Gary Shilling: China's Currency Move Means Tough Decisions Ahead


When the Chinese government recently said it was going to let its currency, the yuan, float, the knee-jerk reaction among U.S. investors was enthusiastic. A stronger yuan, they reasoned, meant that there would be fewer trade problems between China and the West, that it would be easier to tame inflation, and that it would help to rebalance that country's economy.

But Gary Shilling, the economist credited with predicting the subprime mortgage crisis and the subsequent slowdown of the U.S. economy, says not to believe the headlines. Shilling says that there is no way China's government will give the yuan complete free rein to trade against the dollar.

Yuan to Stay Under Chinese Government Control

Shilling, the president of A. Gary Shilling & Co., stopped by the offices of AOL's DailyFinance recently and, in the first in a series of interviews on the economy, argued that as China tries to convert itself to an economy driven by domestic demand rather than by exports, the yuan is going to remain very much under the control of the Chinese government.

"This isn't a free float by any stretch of the imagination," says Shilling.

And what if the Chinese actually did allow its currency to appreciate? It would not rise against the dollar, says Shilling, but instead fall as the Chinese looked for safer markets to invest their currency. Shilling argues that the problem is that China is a "stop and go" economy and right now, after years of rapid growth, the government wants to cool off its economy. One way to do that is by allowing the yuan to appreciate.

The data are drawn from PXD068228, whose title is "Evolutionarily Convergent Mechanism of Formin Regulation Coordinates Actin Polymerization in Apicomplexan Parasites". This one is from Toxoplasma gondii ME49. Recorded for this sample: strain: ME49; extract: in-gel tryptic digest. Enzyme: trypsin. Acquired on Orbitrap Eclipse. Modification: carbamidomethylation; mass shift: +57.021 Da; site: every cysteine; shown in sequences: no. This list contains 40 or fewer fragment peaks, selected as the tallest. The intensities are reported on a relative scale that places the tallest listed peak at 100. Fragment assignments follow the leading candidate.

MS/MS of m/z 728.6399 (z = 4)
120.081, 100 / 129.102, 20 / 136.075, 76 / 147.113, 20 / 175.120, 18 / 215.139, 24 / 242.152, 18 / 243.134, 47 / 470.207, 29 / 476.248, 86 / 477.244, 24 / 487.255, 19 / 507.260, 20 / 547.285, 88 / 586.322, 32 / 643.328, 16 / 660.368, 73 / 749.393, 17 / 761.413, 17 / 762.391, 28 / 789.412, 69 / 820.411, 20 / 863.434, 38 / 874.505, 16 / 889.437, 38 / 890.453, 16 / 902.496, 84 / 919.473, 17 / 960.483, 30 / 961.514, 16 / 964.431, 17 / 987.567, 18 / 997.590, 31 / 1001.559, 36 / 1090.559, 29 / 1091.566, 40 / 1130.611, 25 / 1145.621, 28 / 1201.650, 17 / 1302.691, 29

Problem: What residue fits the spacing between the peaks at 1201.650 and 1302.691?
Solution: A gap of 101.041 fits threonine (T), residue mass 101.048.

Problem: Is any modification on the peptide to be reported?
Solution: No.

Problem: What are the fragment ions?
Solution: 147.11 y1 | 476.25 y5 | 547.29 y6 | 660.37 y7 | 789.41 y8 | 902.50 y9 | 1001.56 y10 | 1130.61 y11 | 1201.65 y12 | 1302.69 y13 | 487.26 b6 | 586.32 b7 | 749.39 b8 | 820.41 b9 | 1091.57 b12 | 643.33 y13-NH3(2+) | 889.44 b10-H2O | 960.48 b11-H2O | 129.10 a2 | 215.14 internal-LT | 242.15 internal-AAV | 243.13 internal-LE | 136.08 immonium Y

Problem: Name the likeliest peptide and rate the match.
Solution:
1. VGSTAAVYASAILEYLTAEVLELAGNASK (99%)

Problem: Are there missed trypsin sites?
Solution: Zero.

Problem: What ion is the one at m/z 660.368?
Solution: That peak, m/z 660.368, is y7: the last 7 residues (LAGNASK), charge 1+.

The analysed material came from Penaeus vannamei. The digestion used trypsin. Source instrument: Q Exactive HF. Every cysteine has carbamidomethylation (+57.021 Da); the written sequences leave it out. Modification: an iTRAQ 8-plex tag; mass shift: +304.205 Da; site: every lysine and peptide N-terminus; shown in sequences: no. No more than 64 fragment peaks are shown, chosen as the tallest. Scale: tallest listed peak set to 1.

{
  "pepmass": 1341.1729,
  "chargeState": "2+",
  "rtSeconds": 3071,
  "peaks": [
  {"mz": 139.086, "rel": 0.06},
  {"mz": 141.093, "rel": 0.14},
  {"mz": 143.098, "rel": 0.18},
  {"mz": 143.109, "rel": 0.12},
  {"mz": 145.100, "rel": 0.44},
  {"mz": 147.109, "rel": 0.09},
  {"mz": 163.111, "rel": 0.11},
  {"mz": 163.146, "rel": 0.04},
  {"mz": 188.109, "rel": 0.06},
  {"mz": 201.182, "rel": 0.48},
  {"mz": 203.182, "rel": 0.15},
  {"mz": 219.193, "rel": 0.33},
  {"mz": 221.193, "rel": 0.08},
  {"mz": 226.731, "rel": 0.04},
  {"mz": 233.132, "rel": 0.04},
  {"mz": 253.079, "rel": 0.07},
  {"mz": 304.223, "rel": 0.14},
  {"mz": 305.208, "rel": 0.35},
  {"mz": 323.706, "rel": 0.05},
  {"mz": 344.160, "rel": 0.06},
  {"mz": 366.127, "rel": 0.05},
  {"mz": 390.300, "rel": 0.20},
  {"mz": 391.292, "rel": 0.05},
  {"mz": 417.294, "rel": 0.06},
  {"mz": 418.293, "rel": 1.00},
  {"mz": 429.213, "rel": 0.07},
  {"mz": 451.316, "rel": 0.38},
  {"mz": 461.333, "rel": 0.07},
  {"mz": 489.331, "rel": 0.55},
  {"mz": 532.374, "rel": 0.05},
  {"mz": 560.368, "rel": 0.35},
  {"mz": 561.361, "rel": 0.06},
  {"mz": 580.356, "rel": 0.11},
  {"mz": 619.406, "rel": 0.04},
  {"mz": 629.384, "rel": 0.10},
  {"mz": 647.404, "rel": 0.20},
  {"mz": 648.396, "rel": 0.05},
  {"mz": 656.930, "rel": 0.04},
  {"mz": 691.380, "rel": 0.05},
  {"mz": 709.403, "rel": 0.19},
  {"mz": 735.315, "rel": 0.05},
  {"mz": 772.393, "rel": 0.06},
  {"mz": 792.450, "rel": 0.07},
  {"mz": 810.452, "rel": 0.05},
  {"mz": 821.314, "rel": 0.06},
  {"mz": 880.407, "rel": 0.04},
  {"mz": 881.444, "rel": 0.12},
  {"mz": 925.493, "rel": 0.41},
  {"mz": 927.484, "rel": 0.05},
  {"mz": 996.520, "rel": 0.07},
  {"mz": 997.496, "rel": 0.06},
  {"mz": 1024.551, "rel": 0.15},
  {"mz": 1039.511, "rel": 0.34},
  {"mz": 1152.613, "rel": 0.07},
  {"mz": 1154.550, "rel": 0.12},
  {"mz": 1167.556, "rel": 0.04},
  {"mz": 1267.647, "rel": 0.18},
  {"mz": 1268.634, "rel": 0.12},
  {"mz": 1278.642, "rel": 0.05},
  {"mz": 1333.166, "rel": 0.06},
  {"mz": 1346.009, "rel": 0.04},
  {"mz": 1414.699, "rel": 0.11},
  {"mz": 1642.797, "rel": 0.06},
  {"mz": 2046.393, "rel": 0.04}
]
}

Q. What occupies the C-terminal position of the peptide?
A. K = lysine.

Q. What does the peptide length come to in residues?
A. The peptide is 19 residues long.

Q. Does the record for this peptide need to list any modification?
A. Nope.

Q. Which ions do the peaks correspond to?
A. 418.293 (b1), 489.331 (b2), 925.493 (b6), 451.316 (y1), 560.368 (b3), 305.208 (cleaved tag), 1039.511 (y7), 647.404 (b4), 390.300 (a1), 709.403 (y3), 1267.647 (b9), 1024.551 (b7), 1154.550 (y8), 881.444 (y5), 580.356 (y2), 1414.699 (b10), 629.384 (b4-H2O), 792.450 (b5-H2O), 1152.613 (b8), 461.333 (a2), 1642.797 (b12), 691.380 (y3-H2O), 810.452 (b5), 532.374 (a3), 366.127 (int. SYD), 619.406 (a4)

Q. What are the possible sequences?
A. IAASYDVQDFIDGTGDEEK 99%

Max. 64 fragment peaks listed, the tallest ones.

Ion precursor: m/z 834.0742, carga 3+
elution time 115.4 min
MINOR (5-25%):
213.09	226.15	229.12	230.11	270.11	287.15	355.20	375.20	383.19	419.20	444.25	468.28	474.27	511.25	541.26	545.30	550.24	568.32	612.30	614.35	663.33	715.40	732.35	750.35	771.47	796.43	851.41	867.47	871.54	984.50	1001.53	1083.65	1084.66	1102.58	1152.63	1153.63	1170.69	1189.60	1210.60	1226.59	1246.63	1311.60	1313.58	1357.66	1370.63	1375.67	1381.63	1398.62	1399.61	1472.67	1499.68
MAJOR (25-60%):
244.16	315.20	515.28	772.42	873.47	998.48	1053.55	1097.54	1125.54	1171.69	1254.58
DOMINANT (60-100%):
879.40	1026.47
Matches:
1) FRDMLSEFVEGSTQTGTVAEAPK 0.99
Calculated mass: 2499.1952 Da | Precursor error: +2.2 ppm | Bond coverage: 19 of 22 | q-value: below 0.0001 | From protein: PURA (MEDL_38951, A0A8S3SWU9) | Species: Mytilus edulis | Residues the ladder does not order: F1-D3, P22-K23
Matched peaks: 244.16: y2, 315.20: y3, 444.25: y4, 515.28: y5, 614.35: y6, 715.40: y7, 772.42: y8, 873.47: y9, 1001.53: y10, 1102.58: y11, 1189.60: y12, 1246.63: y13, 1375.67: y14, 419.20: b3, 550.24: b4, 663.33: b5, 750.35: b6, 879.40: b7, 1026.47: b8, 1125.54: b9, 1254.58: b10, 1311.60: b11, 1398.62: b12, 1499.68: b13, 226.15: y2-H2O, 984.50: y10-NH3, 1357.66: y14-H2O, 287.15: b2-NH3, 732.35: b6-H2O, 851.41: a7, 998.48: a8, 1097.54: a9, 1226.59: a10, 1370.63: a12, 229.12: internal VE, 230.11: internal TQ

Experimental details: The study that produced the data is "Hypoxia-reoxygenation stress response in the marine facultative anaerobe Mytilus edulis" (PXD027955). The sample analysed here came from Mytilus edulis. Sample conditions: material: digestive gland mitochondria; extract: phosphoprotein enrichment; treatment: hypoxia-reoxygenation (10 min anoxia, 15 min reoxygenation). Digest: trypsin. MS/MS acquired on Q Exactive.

China, of course, suffered from the collapse of its consumer economy in 2008 when its exports evaporated, but it has rebounded well from that situation. Now, the country, in which consumers save 30% of their incomes, has a serious problem trying to grow its domestic markets.

Did China Make a Mistake?

So, was China's decision to loosen the yuan's peg to the dollar a mistake? Shilling says the move could have serious unintended consequences. He says "hot money" will now come into China, a result the country doesn't want as it tries to cool its economy. He also says that because China's economy is only partly market regulated, and mostly run by the government, Beijing now has some tricky decisions to make.

On top of all this, China has a real estate bubble that's ready to pop. Prices have been going up 10% to 20% per year, and the cost of an apartment in Shanghai or Beijing is now 25 times the income of an average urban family, an inequality that will be difficult to resolve.